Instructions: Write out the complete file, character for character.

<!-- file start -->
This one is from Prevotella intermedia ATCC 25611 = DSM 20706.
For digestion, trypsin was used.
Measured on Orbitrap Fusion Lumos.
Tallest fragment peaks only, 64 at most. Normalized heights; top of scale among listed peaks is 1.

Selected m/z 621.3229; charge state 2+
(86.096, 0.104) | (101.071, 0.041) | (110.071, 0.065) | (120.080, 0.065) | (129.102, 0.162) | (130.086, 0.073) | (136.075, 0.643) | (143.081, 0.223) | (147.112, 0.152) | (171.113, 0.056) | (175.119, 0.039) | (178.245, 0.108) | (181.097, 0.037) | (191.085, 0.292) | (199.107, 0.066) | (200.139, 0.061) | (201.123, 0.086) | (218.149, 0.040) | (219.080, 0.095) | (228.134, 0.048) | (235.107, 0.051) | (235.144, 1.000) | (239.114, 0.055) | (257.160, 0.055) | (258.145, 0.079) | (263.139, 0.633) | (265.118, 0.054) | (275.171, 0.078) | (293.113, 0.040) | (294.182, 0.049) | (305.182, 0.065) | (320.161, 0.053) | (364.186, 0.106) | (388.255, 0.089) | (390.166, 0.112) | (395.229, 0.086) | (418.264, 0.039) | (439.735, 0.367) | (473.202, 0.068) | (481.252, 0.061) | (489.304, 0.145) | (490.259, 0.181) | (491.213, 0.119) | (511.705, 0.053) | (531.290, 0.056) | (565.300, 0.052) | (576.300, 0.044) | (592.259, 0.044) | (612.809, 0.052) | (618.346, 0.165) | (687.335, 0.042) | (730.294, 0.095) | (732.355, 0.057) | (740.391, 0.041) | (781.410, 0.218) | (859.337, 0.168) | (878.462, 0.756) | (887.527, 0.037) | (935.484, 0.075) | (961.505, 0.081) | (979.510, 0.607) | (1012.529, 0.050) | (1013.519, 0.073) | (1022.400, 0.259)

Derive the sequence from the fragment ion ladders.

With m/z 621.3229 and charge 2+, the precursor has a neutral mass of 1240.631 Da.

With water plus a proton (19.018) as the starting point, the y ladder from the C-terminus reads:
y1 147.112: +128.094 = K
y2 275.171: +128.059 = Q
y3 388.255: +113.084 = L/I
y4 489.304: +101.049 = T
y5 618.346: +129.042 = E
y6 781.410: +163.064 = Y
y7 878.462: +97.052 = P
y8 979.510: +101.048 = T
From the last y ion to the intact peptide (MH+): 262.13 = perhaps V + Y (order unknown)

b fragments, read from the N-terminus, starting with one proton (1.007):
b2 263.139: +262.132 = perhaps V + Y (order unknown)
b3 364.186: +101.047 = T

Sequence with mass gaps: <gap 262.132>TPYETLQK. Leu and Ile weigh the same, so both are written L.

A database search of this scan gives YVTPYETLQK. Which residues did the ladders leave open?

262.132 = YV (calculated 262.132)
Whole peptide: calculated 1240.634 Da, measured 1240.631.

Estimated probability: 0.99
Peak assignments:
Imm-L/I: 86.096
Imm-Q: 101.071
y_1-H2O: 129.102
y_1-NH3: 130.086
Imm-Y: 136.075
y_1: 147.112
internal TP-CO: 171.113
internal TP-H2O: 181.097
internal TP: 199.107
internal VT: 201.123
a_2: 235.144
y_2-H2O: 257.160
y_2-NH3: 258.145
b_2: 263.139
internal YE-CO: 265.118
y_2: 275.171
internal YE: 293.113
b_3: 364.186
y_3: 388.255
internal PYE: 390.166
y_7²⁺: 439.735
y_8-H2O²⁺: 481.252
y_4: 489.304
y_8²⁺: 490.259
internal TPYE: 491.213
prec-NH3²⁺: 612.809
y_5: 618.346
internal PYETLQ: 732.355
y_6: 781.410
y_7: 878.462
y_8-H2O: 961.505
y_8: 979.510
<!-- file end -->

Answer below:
This one is from Prevotella intermedia ATCC 25611 = DSM 20706.
For digestion, trypsin was used.
Measured on Orbitrap Fusion Lumos.
Tallest fragment peaks only, 64 at most. Normalized heights; top of scale among listed peaks is 1.

Selected m/z 621.3229; charge state 2+
(86.096, 0.104) | (101.071, 0.041) | (110.071, 0.065) | (120.080, 0.065) | (129.102, 0.162) | (130.086, 0.073) | (136.075, 0.643) | (143.081, 0.223) | (147.112, 0.152) | (171.113, 0.056) | (175.119, 0.039) | (178.245, 0.108) | (181.097, 0.037) | (191.085, 0.292) | (199.107, 0.066) | (200.139, 0.061) | (201.123, 0.086) | (218.149, 0.040) | (219.080, 0.095) | (228.134, 0.048) | (235.107, 0.051) | (235.144, 1.000) | (239.114, 0.055) | (257.160, 0.055) | (258.145, 0.079) | (263.139, 0.633) | (265.118, 0.054) | (275.171, 0.078) | (293.113, 0.040) | (294.182, 0.049) | (305.182, 0.065) | (320.161, 0.053) | (364.186, 0.106) | (388.255, 0.089) | (390.166, 0.112) | (395.229, 0.086) | (418.264, 0.039) | (439.735, 0.367) | (473.202, 0.068) | (481.252, 0.061) | (489.304, 0.145) | (490.259, 0.181) | (491.213, 0.119) | (511.705, 0.053) | (531.290, 0.056) | (565.300, 0.052) | (576.300, 0.044) | (592.259, 0.044) | (612.809, 0.052) | (618.346, 0.165) | (687.335, 0.042) | (730.294, 0.095) | (732.355, 0.057) | (740.391, 0.041) | (781.410, 0.218) | (859.337, 0.168) | (878.462, 0.756) | (887.527, 0.037) | (935.484, 0.075) | (961.505, 0.081) | (979.510, 0.607) | (1012.529, 0.050) | (1013.519, 0.073) | (1022.400, 0.259)

Derive the sequence from the fragment ion ladders.

With m/z 621.3229 and charge 2+, the precursor has a neutral mass of 1240.631 Da.

With water plus a proton (19.018) as the starting point, the y ladder from the C-terminus reads:
y1 147.112: +128.094 = K
y2 275.171: +128.059 = Q
y3 388.255: +113.084 = L/I
y4 489.304: +101.049 = T
y5 618.346: +129.042 = E
y6 781.410: +163.064 = Y
y7 878.462: +97.052 = P
y8 979.510: +101.048 = T
From the last y ion to the intact peptide (MH+): 262.13 = perhaps V + Y (order unknown)

b fragments, read from the N-terminus, starting with one proton (1.007):
b2 263.139: +262.132 = perhaps V + Y (order unknown)
b3 364.186: +101.047 = T

Sequence with mass gaps: <gap 262.132>TPYETLQK. Leu and Ile weigh the same, so both are written L.

A database search of this scan gives YVTPYETLQK. Which residues did the ladders leave open?

262.132 = YV (calculated 262.132)
Whole peptide: calculated 1240.634 Da, measured 1240.631.

Estimated probability: 0.99
Peak assignments:
Imm-L/I: 86.096
Imm-Q: 101.071
y_1-H2O: 129.102
y_1-NH3: 130.086
Imm-Y: 136.075
y_1: 147.112
internal TP-CO: 171.113
internal TP-H2O: 181.097
internal TP: 199.107
internal VT: 201.123
a_2: 235.144
y_2-H2O: 257.160
y_2-NH3: 258.145
b_2: 263.139
internal YE-CO: 265.118
y_2: 275.171
internal YE: 293.113
b_3: 364.186
y_3: 388.255
internal PYE: 390.166
y_7²⁺: 439.735
y_8-H2O²⁺: 481.252
y_4: 489.304
y_8²⁺: 490.259
internal TPYE: 491.213
prec-NH3²⁺: 612.809
y_5: 618.346
internal PYETLQ: 732.355
y_6: 781.410
y_7: 878.462
y_8-H2O: 961.505
y_8: 979.510